To be released on cassette and digitally on 2/1/19. C37 – brown tape with black imprints. Pro-dubbed at NAC. 2-sided 3-panel J-Card with artwork from HausMo Max and Sharkula.
Underground hip hop wild card Sharkula (born Brian Wharton) has carved himself into the grain of the Chicago music scene through 20 years of determined grinding. He records his free-associative verses over a wide spectrum of scene-sourced beats and has built a catalog of over 40 individual albums & EPs that he wraps in his own distinctively drawn packaging and sells hand-to-hand across the streets and bars/venues of the city – establishing an infinite circuit of local haunts and a constant stream of selfies with fans on the sidewalk or public transit. Hausu Mountain co-founder Max Allison records under the name Mukqs. He twists elements of noise, techno, video game music, and free-for-all sample collage into rapidly shifting productions united under the banner of his strictly live, hardware-focused practice. Prune City marks their first collaboration as MC/producer duo Sharkula x Mukqs. The album finds Sharkula stretching out into hereto unexplored realms of discontinuous thought and randomized rhythmic cadences, while Mukqs zeroes in on a ramshackle strain of rap production animated by stuttering percussion loops and washes of dark cityscape synthesis. Recorded over the course of one afternoon as a series of first take freestyles, the album reveals the innate chemistry between the two artists’ freewheeling approaches to song structure and improvisation, both warping time-honored tropes and genres into uniquely vibrant, personal art. The collaboration extends to the album’s visuals, as Allison’s finely detailed, pixelated mosaic style that has come to define Hausu Mountain’s psychedelic aesthetic meets the packaging design of dense sharpie collages that Wharton draws onto his arsenal of burned CD releases.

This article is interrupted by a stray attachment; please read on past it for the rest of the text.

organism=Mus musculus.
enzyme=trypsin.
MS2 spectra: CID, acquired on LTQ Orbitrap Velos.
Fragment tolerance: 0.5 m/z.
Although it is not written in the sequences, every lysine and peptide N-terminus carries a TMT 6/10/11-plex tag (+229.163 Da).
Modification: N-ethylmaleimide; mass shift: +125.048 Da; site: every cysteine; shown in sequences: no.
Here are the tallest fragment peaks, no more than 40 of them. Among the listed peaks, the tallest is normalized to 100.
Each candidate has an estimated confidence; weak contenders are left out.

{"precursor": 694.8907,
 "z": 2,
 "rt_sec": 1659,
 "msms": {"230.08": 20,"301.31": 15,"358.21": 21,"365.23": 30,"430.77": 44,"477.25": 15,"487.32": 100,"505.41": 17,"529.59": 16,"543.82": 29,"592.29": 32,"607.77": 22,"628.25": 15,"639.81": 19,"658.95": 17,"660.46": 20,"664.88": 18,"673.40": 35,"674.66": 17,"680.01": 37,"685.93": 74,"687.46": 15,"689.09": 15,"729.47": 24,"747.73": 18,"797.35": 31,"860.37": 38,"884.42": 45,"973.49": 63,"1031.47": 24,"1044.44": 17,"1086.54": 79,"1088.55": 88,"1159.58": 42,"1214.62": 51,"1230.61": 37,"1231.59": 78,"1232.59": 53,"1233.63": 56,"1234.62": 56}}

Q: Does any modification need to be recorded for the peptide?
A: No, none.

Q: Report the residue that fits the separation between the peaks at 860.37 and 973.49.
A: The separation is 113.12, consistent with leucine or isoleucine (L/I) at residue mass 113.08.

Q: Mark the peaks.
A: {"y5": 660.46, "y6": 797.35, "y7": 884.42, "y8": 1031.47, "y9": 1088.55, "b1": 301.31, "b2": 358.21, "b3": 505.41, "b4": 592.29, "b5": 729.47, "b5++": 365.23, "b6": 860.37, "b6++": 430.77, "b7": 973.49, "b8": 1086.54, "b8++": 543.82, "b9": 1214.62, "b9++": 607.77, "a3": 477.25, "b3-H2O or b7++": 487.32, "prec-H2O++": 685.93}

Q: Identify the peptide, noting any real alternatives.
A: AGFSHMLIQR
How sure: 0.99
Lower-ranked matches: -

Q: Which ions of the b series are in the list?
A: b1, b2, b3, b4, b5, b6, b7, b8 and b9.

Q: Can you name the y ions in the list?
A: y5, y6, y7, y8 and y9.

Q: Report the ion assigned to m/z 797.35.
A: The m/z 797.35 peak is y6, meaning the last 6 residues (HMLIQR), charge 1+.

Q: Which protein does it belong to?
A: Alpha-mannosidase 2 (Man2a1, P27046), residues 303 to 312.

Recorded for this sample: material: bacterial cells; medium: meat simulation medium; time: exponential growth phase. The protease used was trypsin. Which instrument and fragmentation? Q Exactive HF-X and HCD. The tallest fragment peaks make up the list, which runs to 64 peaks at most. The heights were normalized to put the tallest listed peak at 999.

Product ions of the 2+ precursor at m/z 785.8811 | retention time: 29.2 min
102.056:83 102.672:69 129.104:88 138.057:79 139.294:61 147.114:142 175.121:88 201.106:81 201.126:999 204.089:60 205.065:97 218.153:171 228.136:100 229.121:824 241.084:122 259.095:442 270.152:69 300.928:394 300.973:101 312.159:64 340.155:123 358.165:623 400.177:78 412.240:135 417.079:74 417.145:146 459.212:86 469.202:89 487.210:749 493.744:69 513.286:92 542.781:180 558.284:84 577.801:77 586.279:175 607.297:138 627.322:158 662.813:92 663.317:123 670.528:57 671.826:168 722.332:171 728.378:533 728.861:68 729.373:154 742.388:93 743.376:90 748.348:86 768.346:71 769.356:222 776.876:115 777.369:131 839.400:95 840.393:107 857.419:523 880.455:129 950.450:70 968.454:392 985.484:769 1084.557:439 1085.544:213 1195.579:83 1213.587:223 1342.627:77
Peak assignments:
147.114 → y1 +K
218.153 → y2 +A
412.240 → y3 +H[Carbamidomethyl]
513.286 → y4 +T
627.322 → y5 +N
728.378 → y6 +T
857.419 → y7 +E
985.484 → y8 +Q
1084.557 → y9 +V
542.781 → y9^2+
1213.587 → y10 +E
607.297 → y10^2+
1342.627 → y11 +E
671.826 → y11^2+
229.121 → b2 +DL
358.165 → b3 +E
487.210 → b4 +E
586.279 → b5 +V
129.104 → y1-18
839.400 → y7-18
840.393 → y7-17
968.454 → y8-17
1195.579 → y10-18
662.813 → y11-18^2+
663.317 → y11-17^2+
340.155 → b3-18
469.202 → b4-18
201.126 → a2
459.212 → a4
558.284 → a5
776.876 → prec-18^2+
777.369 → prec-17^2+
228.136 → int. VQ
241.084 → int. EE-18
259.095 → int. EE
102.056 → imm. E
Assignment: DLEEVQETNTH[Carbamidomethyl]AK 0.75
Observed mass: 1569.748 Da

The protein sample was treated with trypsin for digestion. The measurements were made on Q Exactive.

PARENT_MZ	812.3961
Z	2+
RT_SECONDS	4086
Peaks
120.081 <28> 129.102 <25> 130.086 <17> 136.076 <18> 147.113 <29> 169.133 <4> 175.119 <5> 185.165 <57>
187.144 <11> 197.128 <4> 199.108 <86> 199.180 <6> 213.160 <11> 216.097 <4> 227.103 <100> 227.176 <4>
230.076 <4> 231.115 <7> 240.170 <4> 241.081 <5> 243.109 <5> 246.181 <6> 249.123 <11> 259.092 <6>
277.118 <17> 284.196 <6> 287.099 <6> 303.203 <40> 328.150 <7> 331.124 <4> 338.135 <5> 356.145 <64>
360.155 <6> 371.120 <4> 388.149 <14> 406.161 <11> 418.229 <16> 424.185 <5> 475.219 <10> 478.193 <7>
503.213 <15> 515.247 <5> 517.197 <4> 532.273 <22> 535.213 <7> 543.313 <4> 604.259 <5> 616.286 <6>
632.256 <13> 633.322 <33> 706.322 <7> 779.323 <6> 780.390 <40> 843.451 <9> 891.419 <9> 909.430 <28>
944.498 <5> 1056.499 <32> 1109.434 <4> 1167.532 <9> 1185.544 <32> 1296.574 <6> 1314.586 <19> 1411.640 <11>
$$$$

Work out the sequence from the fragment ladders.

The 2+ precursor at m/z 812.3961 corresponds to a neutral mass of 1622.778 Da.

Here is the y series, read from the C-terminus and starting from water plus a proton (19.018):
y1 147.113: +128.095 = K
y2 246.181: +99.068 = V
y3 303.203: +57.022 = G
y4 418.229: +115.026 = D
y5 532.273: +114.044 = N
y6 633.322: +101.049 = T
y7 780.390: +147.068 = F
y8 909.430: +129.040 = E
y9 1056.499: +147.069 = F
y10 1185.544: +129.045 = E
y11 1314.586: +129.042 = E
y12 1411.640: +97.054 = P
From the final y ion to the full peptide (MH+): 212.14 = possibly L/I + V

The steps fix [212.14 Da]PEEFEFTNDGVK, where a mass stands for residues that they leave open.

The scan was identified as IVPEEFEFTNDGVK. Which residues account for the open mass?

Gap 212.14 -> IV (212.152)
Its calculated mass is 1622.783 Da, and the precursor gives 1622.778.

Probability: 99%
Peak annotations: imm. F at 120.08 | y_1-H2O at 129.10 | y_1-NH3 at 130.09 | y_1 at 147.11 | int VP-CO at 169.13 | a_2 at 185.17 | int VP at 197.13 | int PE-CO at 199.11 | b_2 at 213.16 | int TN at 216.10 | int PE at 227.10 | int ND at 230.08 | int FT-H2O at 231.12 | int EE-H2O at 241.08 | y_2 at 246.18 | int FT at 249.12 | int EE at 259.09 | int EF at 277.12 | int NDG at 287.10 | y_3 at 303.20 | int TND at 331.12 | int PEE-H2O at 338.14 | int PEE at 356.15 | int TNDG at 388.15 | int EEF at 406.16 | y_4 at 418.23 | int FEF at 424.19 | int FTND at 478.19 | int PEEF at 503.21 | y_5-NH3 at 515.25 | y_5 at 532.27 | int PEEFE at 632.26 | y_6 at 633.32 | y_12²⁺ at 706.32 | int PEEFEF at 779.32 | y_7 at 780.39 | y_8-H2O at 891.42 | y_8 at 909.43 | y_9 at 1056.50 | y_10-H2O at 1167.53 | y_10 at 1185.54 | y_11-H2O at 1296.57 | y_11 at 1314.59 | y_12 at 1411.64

On the microphone, Sharkula pours the raw details of his life into tumbling rhyme structures speckled with surreal imagery, references plucked from 40+ years of obscure pop culture, and scatological stream-of-consciousness commentary. He approaches rapping from a place of unbridled joy and humor, lacing his verses with laughter and topical one-off observations that reveal just how instantaneously his brain fires when he enters the freestyle mindset. Inspired as much by the out-to-lunch alien approach of his friend and collaborator Kool Keith as by the deliberate, battle-ready bars of golden age icons like Rakim and KRS-One, Sharkula’s raps feel at once like a time capsule through his extensive hip hop tutelage and a kaleidoscopic trip through the mental recesses of a true stylistic outsider. The beat pack delivered by Mukqs bears the influence of the ice-cold horror score productions of DJ Paul and Juicy J of Three 6 Mafia, the hard-chopped pianos and zig-zagging percussion patterns of DJ Premier, and the fragmented hands-on-MPC loops of J Dilla. Mukqs frosts his beats with bursts of jittering FM synths and patches of harsh static or lush ambient drift, pitting loops against each other in criss-crossing layers of rigid and arrhythmic voices. When he takes a break from brooding atmospheres and punishing boom bap kick drums, he coasts into instances of oceanic, major-key synth bliss built over steady hi-hats and sine-wave basslines. With Prune City, Sharkula x Mukqs eke out some bizarre, anachronistic vision of hip hop that hovers somewhere in the margins of underground mixtape culture and the noise scene’s ongoing fascination with the cassette tape as the ultimate delivery method of unpredictable, ego-erasing sound.